Members of the Cincinnati Elections Commission this week approved an advisory opinion that a City Charter amendment making changes to campaign contributions from LLCs cannot be applied retroactively.
In November, city voters overwhelmingly approved changes to Article XIII of the City Charter, which deals with campaign finance. The changes took effect December 1, 2018.
The ballot measure said an LLC (limited liability corporation) cannot contribute to mayoral or city council candidates "solely in the name" of the business. Those donations must be associated with the person, owner or partner making it.
Cincinnati attorney Micah Kamrass had asked the elections commission "whether contributions made to a city council or mayoral candidate by an LLC will be counted as contributions made by an individual if the contributions were made prior to the effective date" of the Charter amendment.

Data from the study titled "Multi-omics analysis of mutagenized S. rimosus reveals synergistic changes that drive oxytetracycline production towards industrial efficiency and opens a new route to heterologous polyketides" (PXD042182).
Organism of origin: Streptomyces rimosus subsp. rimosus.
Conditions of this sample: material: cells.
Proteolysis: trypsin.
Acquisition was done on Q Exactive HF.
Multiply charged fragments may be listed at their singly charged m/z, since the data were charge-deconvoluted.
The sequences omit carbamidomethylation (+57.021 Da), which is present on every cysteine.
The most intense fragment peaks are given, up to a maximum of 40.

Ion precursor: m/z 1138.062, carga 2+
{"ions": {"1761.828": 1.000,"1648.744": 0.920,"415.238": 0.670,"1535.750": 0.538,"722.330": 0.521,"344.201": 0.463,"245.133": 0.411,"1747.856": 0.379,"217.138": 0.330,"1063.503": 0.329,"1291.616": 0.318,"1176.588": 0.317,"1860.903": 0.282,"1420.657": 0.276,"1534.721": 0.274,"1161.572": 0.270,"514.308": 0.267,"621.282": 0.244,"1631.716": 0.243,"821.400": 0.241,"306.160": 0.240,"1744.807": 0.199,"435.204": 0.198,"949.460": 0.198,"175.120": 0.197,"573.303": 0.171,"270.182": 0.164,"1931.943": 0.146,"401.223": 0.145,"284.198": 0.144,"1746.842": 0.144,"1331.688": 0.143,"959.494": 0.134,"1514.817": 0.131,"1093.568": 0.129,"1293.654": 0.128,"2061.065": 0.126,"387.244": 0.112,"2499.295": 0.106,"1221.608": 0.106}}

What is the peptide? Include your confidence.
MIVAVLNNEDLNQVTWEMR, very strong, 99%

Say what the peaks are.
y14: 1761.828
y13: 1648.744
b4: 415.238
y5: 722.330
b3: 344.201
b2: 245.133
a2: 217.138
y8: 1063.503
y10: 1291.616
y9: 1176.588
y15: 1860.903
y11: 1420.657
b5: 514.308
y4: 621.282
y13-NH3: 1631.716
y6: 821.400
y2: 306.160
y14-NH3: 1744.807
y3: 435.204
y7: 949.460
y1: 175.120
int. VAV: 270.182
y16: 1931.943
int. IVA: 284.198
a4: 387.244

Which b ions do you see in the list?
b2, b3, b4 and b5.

A legal opinion from the city solicitor's office, and accepted this week by the elections commission, said no because Ohio Revised Code states: "a statute is presumed to be prospective in its operations unless expressly made retrospective."
"Regarding any contributions received prior to December 1, 2018, a contribution attributed to an LLC as an entity will be considered a contribution by the LLC rather than by any individual, in accordance with the prior Charter language and the commission's 2005 advisory opinion," written in the latest advisory opinion.
The 2018 Charter amendment was the direct result of something that happened in the 2017 mayoral race. The donation limit for an individual is $1,100. But before the change, the rules of the elections commission had allowed one person to give $1,100 under as many LLCs as they own.
In the 2017 mayoral race, incumbent John Cranley raked in $260,950 in LLC contributions, prompting a majority of city council members to place a Charter amendment on the ballot making LLC contributions illegal.
(WVXU's Howard Wilkinson contributed to this story.)